MHRA and India regulators agree deal to improve public safety

6 October 2015  •  Author: Victoria White

The UK Medicines and Healthcare products Regulatory Agency (MHRA) has signed a Memorandum of Understanding (MOU) with its counterpart body in India, the Central Drugs Standard Control Organisation (CDSCO).


The agreement will increase collaboration between the two countries in the area of medicines and medical devices with the aim of further improving public safety in the UK and India.

The central understandings of the agreement include promotion of each other’s regulatory frameworks, requirements and processes. Significant outcomes will include the facilitation and exchange of information and opportunities for technical cooperation of mutual benefit, helping to ensure the regulators are better equipped to protect the health of their respective publics.

MHRA Chairman, Professor Sir Michael Rawlins said, “We are committed to protecting the health of UK citizens and that’s why we are continuing to formalise our collaborative efforts with key partners like India.

“We operate in a global environment and agreements such as these serve to further strengthen our ability to promote good practices and we look forward to working even closer with our Indian counterparts.”

Dr Gyanendra Nath Singh, India’s Drugs Controller General, commented, “The MoU signed between MHRA and CDSCO is going to create a new platform where patients will be given utmost importance. Quality medicine, affordability and transparency will be the tools for making medicines available to the people of the two nations.”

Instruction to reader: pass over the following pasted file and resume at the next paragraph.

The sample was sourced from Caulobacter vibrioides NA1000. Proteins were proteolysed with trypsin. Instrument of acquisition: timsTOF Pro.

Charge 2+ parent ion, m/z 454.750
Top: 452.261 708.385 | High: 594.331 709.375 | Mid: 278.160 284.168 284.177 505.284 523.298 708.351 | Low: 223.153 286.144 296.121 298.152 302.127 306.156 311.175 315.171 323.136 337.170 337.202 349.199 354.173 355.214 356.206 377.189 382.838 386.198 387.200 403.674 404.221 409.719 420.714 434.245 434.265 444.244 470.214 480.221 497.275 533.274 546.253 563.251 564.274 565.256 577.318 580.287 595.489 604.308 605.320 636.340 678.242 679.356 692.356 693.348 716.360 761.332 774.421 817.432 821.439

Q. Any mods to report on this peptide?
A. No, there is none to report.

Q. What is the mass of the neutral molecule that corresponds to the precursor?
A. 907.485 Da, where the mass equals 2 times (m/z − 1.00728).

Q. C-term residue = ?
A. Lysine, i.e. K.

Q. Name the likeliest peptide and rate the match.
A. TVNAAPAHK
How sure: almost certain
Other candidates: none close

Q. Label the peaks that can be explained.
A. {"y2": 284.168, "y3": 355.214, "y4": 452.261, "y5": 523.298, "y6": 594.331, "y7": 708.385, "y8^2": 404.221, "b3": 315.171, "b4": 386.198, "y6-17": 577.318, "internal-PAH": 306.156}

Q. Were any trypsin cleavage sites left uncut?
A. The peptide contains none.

Approximately 25% of UK medicines are made in India and each batch is tested on importation to ensure it is safe, of good quality and effective. MHRA assessors will continue to inspect Indian sites to ensure Good Manufacturing Practice – a globally recognised regulatory framework.

MOU helps ensure the UK and wider global public have access to quality and safe medicines

Sir Michael Rawlins added, “It’s essential that the commitment to good quality manufacturing comes right down from the top levels of management to those on the factory floor, and throughout the entire industry.

“Indian firms already accept and understand this, and the MOU is part of a concerted effort to ensure the UK and wider global public continue to have access to quality and safe medicines.”

The signing of the MOU took place at CDSCO’s headquarters in New Delhi and was followed by a series of meetings to discuss next steps.

The agreement is similar to those already in place between MHRA and other counterpart bodies in China and the US, although it is a standalone bilateral document in its own right.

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